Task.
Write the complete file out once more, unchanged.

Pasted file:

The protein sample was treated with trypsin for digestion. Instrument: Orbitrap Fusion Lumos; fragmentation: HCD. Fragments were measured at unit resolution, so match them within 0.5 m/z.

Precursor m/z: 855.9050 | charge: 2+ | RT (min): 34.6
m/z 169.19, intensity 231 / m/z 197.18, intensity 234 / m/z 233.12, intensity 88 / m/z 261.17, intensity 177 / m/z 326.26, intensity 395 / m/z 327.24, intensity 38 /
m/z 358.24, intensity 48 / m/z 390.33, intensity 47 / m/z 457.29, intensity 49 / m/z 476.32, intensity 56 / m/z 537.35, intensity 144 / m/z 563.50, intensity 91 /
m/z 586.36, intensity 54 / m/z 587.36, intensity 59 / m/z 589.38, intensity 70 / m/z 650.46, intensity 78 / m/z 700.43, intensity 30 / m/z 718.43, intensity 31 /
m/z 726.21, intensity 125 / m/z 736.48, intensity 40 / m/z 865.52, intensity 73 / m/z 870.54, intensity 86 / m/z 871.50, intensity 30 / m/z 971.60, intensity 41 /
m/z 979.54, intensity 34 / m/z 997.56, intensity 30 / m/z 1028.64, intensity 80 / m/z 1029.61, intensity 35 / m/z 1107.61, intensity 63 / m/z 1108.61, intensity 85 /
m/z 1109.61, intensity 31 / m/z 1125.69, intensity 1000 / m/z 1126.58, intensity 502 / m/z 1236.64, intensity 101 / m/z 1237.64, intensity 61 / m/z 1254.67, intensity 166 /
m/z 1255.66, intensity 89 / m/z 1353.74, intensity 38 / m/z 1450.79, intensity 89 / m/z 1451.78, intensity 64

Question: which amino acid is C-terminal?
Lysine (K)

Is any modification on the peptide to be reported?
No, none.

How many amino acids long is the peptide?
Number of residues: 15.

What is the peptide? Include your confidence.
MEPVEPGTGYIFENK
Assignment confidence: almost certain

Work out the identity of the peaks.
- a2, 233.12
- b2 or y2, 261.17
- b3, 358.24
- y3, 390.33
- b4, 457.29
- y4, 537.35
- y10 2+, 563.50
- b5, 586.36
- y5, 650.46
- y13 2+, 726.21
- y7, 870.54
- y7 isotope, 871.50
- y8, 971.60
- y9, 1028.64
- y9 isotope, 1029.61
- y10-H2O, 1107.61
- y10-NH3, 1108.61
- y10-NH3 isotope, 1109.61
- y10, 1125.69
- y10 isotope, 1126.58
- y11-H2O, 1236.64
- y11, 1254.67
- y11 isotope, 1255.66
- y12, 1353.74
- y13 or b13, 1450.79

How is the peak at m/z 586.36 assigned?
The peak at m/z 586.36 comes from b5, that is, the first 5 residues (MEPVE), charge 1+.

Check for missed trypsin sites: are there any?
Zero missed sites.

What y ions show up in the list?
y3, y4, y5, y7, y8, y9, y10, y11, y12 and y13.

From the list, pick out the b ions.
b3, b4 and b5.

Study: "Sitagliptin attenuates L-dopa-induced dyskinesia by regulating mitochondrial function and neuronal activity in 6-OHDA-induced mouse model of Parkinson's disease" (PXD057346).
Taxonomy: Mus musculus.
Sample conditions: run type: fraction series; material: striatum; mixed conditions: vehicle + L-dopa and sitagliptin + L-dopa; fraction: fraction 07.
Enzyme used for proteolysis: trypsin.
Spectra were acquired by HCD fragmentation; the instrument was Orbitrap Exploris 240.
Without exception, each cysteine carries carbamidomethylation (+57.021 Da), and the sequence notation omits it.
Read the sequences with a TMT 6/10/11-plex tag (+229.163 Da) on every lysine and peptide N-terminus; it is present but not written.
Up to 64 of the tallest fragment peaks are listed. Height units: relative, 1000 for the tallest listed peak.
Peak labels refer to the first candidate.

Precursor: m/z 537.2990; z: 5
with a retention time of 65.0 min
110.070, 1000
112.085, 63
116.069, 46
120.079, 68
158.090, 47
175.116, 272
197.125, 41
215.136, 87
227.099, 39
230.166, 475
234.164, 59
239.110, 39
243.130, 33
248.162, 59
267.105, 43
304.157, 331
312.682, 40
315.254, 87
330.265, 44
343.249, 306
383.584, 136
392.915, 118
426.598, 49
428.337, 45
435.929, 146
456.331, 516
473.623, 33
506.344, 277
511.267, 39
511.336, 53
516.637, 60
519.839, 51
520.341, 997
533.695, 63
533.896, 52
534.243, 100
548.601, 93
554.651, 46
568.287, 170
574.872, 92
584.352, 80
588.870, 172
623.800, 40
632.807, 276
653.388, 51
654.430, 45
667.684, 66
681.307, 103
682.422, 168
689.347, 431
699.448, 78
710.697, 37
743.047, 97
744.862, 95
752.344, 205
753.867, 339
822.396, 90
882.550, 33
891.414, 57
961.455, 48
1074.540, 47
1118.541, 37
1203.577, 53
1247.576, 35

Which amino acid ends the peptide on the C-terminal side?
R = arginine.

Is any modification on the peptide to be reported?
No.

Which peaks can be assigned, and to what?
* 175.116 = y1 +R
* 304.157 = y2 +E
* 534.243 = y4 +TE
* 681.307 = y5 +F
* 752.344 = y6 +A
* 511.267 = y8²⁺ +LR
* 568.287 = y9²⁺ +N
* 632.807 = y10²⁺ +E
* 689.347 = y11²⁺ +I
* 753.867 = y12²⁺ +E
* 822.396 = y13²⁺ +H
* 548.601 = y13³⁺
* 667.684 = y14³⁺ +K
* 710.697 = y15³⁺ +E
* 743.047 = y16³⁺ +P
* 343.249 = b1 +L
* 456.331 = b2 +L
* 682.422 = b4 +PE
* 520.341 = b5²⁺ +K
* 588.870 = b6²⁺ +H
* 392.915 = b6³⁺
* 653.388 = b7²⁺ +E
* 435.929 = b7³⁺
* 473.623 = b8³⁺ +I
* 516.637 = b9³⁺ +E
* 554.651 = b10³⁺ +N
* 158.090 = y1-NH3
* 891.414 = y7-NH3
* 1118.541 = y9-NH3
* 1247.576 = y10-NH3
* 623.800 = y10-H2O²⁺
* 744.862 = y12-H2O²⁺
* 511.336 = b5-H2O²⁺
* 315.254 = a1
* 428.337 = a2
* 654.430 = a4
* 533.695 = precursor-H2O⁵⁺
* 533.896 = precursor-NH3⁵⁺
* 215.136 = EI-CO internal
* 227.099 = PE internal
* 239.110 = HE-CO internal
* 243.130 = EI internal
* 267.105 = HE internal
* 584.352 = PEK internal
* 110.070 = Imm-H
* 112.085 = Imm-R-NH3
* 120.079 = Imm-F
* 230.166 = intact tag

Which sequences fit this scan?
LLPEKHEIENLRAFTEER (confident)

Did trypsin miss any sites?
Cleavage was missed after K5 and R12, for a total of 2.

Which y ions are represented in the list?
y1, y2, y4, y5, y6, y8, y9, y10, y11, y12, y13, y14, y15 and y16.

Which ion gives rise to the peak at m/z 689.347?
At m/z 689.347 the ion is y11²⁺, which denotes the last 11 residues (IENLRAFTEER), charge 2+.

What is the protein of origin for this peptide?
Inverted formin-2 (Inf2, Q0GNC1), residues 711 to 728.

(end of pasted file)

The protein sample was treated with trypsin for digestion. Instrument: Orbitrap Fusion Lumos; fragmentation: HCD. Fragments were measured at unit resolution, so match them within 0.5 m/z.

Precursor m/z: 855.9050 | charge: 2+ | RT (min): 34.6
m/z 169.19, intensity 231 / m/z 197.18, intensity 234 / m/z 233.12, intensity 88 / m/z 261.17, intensity 177 / m/z 326.26, intensity 395 / m/z 327.24, intensity 38 /
m/z 358.24, intensity 48 / m/z 390.33, intensity 47 / m/z 457.29, intensity 49 / m/z 476.32, intensity 56 / m/z 537.35, intensity 144 / m/z 563.50, intensity 91 /
m/z 586.36, intensity 54 / m/z 587.36, intensity 59 / m/z 589.38, intensity 70 / m/z 650.46, intensity 78 / m/z 700.43, intensity 30 / m/z 718.43, intensity 31 /
m/z 726.21, intensity 125 / m/z 736.48, intensity 40 / m/z 865.52, intensity 73 / m/z 870.54, intensity 86 / m/z 871.50, intensity 30 / m/z 971.60, intensity 41 /
m/z 979.54, intensity 34 / m/z 997.56, intensity 30 / m/z 1028.64, intensity 80 / m/z 1029.61, intensity 35 / m/z 1107.61, intensity 63 / m/z 1108.61, intensity 85 /
m/z 1109.61, intensity 31 / m/z 1125.69, intensity 1000 / m/z 1126.58, intensity 502 / m/z 1236.64, intensity 101 / m/z 1237.64, intensity 61 / m/z 1254.67, intensity 166 /
m/z 1255.66, intensity 89 / m/z 1353.74, intensity 38 / m/z 1450.79, intensity 89 / m/z 1451.78, intensity 64

Question: which amino acid is C-terminal?
Lysine (K)

Is any modification on the peptide to be reported?
No, none.

How many amino acids long is the peptide?
Number of residues: 15.

What is the peptide? Include your confidence.
MEPVEPGTGYIFENK
Assignment confidence: almost certain

Work out the identity of the peaks.
- a2, 233.12
- b2 or y2, 261.17
- b3, 358.24
- y3, 390.33
- b4, 457.29
- y4, 537.35
- y10 2+, 563.50
- b5, 586.36
- y5, 650.46
- y13 2+, 726.21
- y7, 870.54
- y7 isotope, 871.50
- y8, 971.60
- y9, 1028.64
- y9 isotope, 1029.61
- y10-H2O, 1107.61
- y10-NH3, 1108.61
- y10-NH3 isotope, 1109.61
- y10, 1125.69
- y10 isotope, 1126.58
- y11-H2O, 1236.64
- y11, 1254.67
- y11 isotope, 1255.66
- y12, 1353.74
- y13 or b13, 1450.79

How is the peak at m/z 586.36 assigned?
The peak at m/z 586.36 comes from b5, that is, the first 5 residues (MEPVE), charge 1+.

Check for missed trypsin sites: are there any?
Zero missed sites.

What y ions show up in the list?
y3, y4, y5, y7, y8, y9, y10, y11, y12 and y13.

From the list, pick out the b ions.
b3, b4 and b5.

Study: "Sitagliptin attenuates L-dopa-induced dyskinesia by regulating mitochondrial function and neuronal activity in 6-OHDA-induced mouse model of Parkinson's disease" (PXD057346).
Taxonomy: Mus musculus.
Sample conditions: run type: fraction series; material: striatum; mixed conditions: vehicle + L-dopa and sitagliptin + L-dopa; fraction: fraction 07.
Enzyme used for proteolysis: trypsin.
Spectra were acquired by HCD fragmentation; the instrument was Orbitrap Exploris 240.
Without exception, each cysteine carries carbamidomethylation (+57.021 Da), and the sequence notation omits it.
Read the sequences with a TMT 6/10/11-plex tag (+229.163 Da) on every lysine and peptide N-terminus; it is present but not written.
Up to 64 of the tallest fragment peaks are listed. Height units: relative, 1000 for the tallest listed peak.
Peak labels refer to the first candidate.

Precursor: m/z 537.2990; z: 5
with a retention time of 65.0 min
110.070, 1000
112.085, 63
116.069, 46
120.079, 68
158.090, 47
175.116, 272
197.125, 41
215.136, 87
227.099, 39
230.166, 475
234.164, 59
239.110, 39
243.130, 33
248.162, 59
267.105, 43
304.157, 331
312.682, 40
315.254, 87
330.265, 44
343.249, 306
383.584, 136
392.915, 118
426.598, 49
428.337, 45
435.929, 146
456.331, 516
473.623, 33
506.344, 277
511.267, 39
511.336, 53
516.637, 60
519.839, 51
520.341, 997
533.695, 63
533.896, 52
534.243, 100
548.601, 93
554.651, 46
568.287, 170
574.872, 92
584.352, 80
588.870, 172
623.800, 40
632.807, 276
653.388, 51
654.430, 45
667.684, 66
681.307, 103
682.422, 168
689.347, 431
699.448, 78
710.697, 37
743.047, 97
744.862, 95
752.344, 205
753.867, 339
822.396, 90
882.550, 33
891.414, 57
961.455, 48
1074.540, 47
1118.541, 37
1203.577, 53
1247.576, 35

Which amino acid ends the peptide on the C-terminal side?
R = arginine.

Is any modification on the peptide to be reported?
No.

Which peaks can be assigned, and to what?
* 175.116 = y1 +R
* 304.157 = y2 +E
* 534.243 = y4 +TE
* 681.307 = y5 +F
* 752.344 = y6 +A
* 511.267 = y8²⁺ +LR
* 568.287 = y9²⁺ +N
* 632.807 = y10²⁺ +E
* 689.347 = y11²⁺ +I
* 753.867 = y12²⁺ +E
* 822.396 = y13²⁺ +H
* 548.601 = y13³⁺
* 667.684 = y14³⁺ +K
* 710.697 = y15³⁺ +E
* 743.047 = y16³⁺ +P
* 343.249 = b1 +L
* 456.331 = b2 +L
* 682.422 = b4 +PE
* 520.341 = b5²⁺ +K
* 588.870 = b6²⁺ +H
* 392.915 = b6³⁺
* 653.388 = b7²⁺ +E
* 435.929 = b7³⁺
* 473.623 = b8³⁺ +I
* 516.637 = b9³⁺ +E
* 554.651 = b10³⁺ +N
* 158.090 = y1-NH3
* 891.414 = y7-NH3
* 1118.541 = y9-NH3
* 1247.576 = y10-NH3
* 623.800 = y10-H2O²⁺
* 744.862 = y12-H2O²⁺
* 511.336 = b5-H2O²⁺
* 315.254 = a1
* 428.337 = a2
* 654.430 = a4
* 533.695 = precursor-H2O⁵⁺
* 533.896 = precursor-NH3⁵⁺
* 215.136 = EI-CO internal
* 227.099 = PE internal
* 239.110 = HE-CO internal
* 243.130 = EI internal
* 267.105 = HE internal
* 584.352 = PEK internal
* 110.070 = Imm-H
* 112.085 = Imm-R-NH3
* 120.079 = Imm-F
* 230.166 = intact tag

Which sequences fit this scan?
LLPEKHEIENLRAFTEER (confident)

Did trypsin miss any sites?
Cleavage was missed after K5 and R12, for a total of 2.

Which y ions are represented in the list?
y1, y2, y4, y5, y6, y8, y9, y10, y11, y12, y13, y14, y15 and y16.

Which ion gives rise to the peak at m/z 689.347?
At m/z 689.347 the ion is y11²⁺, which denotes the last 11 residues (IENLRAFTEER), charge 2+.

What is the protein of origin for this peptide?
Inverted formin-2 (Inf2, Q0GNC1), residues 711 to 728.